- These cells are linked to a basement membrane composed of two layers, the basal lamina and the reticular lamina.
- The simple columnar epithelium is found as a lining epithelium in a lot of organs and is frequently modified to better suit a specific purpose.
- The stomach’s columnar epithelium lacks surface features. The free surface of the cells lining the small intestine, on the other hand, is covered with microvilli, which improves the surface area for nutrient absorption from the small intestine.
- The tracheal epithelium is likewise ciliated and has goblet cells which release mucus. Likewise, ciliary activity of the ciliated columnar epithelium in the uterine tubes propels eggs towards the uterus.
- The columnar epithelium in many organs throughout the body provides a variety of tasks ranging from absorption to defence.
- Endocrine glands are hormone-secreting glands that lack ducts. The glandular epithelium lines these glands.
- The epithelium forms diverse sections of the glands, including the parenchyma in some and the ducts and surface of the gland in others.
- Hormones, which are secretions of endocrine glands, diffuse into the bloodstream without passing via a duct.
- Because the bloodstream distributes these fluids throughout the body, they have far-reaching consequences.
- Endocrine glands include the pituitary gland at the base of the brain, the pineal gland in the brain, the thyroid and parathyroid glands near the larynx (voice box), the adrenal glands superior to the kidneys, the pancreas near the stomach, the ovaries in the pelvic cavity, the testes in the scrotum, and the thymus in the thoracic cavity.
Connective tissue examples
- A bone is a connective tissue that contains live cells, tissues, and other constituents that are surrounded by non-living material.
- The skeleton system in humans and other vertebrates is made up of bone tissues.
- Internally, bone tissues in the hard structure create a honeycomb-like matrix made of two separate cells: osteoblasts and osteoclasts.
- Bones are mineralized tissues that contain various kinds of tissues such as bone marrow, periosteum, endosteum, and blood vessels.
- Such structures come in a variety of shapes and sizes, with varying degrees of complexity that are appropriate for various applications.
- Since bone tissue is connective tissue, it’s indeed highly vascularized and surrounded by other connective tissues.
- It is also innervated, therefore it receives several nerve supplies.
- Blood is a fluid connective tissue that circulates throughout the body, allowing constant communication between tissues that are far apart.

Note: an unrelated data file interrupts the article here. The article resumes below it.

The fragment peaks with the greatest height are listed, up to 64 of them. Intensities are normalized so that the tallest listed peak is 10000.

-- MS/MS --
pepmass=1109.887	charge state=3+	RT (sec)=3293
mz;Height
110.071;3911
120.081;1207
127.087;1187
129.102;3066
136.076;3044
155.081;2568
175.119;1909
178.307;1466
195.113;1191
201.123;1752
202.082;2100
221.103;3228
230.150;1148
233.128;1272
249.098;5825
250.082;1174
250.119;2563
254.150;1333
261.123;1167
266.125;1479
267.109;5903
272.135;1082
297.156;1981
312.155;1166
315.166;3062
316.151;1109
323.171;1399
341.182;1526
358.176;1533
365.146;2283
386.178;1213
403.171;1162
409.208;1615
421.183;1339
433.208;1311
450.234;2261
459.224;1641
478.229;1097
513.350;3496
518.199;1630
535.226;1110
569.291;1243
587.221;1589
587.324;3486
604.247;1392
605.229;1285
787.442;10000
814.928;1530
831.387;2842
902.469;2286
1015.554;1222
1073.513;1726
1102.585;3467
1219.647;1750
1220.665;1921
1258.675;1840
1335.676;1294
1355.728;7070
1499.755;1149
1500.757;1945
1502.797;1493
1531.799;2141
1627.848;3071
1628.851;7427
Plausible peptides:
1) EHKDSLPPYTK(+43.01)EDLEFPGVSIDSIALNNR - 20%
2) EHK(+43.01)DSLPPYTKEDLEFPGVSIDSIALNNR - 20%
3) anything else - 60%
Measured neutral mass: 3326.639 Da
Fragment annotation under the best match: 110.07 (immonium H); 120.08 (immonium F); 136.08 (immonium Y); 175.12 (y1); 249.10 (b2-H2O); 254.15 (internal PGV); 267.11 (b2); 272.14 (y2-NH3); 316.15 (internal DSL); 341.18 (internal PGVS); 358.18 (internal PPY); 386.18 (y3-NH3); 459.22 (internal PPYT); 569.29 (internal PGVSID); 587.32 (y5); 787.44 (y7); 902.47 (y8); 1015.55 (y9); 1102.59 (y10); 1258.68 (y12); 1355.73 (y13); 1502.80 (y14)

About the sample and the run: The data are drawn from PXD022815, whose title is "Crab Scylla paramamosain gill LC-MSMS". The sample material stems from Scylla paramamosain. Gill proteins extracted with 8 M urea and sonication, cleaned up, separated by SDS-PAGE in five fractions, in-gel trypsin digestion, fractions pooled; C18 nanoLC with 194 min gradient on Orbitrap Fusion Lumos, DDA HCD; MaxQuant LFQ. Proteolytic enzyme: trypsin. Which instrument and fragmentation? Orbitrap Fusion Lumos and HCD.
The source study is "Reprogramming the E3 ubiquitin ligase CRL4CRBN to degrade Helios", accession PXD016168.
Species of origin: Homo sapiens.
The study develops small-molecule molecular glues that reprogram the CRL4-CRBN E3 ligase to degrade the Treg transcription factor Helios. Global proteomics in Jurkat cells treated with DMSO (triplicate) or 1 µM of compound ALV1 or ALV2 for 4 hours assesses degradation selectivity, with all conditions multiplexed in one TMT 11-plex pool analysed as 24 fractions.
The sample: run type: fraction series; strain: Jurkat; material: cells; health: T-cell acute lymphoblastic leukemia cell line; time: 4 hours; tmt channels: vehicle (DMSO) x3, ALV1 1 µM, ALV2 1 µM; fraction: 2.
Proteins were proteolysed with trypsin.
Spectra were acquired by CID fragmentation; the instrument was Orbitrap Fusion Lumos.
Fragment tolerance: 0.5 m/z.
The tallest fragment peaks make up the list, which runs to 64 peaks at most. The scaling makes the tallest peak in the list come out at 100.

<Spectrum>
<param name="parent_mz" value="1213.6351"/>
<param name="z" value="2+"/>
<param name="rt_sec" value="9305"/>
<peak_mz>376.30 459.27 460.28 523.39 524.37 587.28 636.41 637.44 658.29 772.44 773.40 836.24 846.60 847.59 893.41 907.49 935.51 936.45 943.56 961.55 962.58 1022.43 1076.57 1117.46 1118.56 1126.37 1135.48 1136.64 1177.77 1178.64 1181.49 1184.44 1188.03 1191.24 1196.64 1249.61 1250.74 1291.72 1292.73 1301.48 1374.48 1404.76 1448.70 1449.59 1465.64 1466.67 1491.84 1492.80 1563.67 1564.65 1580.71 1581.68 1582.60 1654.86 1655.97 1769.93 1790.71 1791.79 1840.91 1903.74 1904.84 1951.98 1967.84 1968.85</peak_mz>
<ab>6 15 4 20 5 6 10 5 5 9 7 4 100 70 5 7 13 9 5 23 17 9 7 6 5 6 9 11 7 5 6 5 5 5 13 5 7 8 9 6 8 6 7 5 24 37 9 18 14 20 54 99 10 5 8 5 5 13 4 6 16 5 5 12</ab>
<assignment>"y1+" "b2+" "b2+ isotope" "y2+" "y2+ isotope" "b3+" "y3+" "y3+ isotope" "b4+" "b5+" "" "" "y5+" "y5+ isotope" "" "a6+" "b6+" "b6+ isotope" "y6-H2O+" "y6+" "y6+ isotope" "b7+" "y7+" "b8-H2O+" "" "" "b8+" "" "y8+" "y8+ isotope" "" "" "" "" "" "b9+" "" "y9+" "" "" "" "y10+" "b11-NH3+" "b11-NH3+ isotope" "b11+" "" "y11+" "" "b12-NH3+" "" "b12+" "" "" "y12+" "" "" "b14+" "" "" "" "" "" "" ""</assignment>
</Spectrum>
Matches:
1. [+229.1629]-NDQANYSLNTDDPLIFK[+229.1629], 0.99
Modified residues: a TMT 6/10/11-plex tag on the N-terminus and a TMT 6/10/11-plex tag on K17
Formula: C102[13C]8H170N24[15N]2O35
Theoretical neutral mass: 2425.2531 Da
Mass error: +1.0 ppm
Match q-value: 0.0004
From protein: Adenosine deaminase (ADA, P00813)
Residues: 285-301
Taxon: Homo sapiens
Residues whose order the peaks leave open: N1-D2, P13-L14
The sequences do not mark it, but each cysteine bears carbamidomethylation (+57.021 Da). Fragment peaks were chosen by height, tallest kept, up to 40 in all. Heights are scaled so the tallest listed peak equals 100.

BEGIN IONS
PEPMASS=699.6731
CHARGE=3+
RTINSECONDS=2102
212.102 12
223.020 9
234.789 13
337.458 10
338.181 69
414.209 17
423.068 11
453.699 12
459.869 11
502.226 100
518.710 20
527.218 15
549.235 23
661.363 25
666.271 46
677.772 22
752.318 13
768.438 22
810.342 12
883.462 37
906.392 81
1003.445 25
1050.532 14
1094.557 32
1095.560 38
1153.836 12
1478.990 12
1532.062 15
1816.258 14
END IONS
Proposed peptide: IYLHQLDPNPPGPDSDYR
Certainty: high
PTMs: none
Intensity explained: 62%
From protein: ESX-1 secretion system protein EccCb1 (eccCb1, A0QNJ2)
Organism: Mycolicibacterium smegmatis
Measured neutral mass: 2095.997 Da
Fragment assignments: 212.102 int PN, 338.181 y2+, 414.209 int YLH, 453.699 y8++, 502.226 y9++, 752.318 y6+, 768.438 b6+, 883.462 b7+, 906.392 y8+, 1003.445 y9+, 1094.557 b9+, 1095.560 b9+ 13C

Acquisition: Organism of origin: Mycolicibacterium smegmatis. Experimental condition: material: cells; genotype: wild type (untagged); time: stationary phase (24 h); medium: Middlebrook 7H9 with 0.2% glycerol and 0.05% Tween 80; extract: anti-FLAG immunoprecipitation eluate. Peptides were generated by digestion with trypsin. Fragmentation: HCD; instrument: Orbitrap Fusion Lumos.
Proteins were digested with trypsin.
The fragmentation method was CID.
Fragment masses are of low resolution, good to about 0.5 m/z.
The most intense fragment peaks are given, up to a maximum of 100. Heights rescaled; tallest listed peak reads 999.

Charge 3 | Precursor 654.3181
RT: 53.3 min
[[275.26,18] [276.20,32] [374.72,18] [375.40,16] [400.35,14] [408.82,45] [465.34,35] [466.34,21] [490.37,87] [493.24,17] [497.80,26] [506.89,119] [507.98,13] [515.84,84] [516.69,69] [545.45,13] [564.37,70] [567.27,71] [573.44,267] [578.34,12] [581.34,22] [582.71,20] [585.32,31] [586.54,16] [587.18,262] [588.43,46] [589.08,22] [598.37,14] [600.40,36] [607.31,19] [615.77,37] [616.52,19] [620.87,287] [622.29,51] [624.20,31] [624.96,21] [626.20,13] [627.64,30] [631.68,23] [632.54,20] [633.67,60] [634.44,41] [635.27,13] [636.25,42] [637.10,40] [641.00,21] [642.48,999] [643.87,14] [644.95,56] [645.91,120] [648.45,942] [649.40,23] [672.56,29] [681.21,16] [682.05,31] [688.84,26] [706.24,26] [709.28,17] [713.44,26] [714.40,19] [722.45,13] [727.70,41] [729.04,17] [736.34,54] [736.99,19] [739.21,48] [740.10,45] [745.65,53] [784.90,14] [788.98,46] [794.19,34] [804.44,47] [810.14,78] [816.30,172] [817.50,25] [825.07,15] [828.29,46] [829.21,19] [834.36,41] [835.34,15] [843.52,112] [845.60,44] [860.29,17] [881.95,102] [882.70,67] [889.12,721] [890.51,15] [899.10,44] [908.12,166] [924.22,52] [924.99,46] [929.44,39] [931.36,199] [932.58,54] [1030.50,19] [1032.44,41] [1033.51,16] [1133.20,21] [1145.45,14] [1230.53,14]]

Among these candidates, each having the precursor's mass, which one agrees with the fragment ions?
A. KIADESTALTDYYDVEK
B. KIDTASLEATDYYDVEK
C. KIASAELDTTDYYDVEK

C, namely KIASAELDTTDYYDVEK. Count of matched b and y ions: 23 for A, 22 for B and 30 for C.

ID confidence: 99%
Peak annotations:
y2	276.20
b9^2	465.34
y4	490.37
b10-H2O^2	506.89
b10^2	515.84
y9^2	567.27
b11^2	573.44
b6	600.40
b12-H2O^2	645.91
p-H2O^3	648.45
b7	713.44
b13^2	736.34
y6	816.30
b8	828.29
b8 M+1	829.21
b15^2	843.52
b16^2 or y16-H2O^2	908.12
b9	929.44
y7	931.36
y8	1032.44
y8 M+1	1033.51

- Blood is made up of a transparent, straw-colored, watery fluid called plasma, as well as a variety of suspended blood cells.
- Plasma is composed of approximately 90% water and dissolved and suspended components such as plasma proteins, inorganic salts, nutrients, waste products, hormones, and gases.
- Blood cells include erythrocytes, leukocytes, and platelets, the majority of which are produced primarily in the red bone marrow. However, some lymphocytes are generated in lymphoid tissue.
- Blood is a connective tissue that transports various things such as gases and nutrients. Furthermore, it delivers waste products to organs such as the kidney and liver.
- Platelets in the blood contain cells called thrombocytes, which are responsible for blood clotting.
Epithelial Tissue Vs Connective Tissue Citations
- Waugh A and Grant A (2004). Anatomy and Physiology. Ninth Edition. Churchill Livingstone.
- Tortora GJ and Derrickson B (2017). Principles of Physiology and Anatomy. Fifteenth Edition. John Wiley & Sons, Inc.
- Phylum Porifera: Classification, Characteristics, Examples
- Dissecting Microscope (Stereo Microscope) Definition, Principle, Uses, Parts
- Epithelial Tissue Vs Connective Tissue: Definition, 16+ Differences, Examples
- 29+ Differences Between Arteries and Veins
- 31+ Differences Between DNA and RNA (DNA vs RNA)
- Eukaryotic Cells: Definition, Parts, Structure, Examples
- Centrifugal Force: Definition, Principle, Formula, Examples
- Asexual Vs Sexual Reproduction: Overview, 18+ Differences, Examples
- Glandular Epithelium: Location, Structure, Functions, Examples
- 25+ Differences between Invertebrates and Vertebrates
- Lineweaver–Burk Plot
- Cilia and Flagella: Definition, Structure, Functions and Diagram
- P-value: Definition, Formula, Table and Calculation
- Nucleosome Model of Chromosome
- Northern Blot: Overview, Principle, Procedure and Results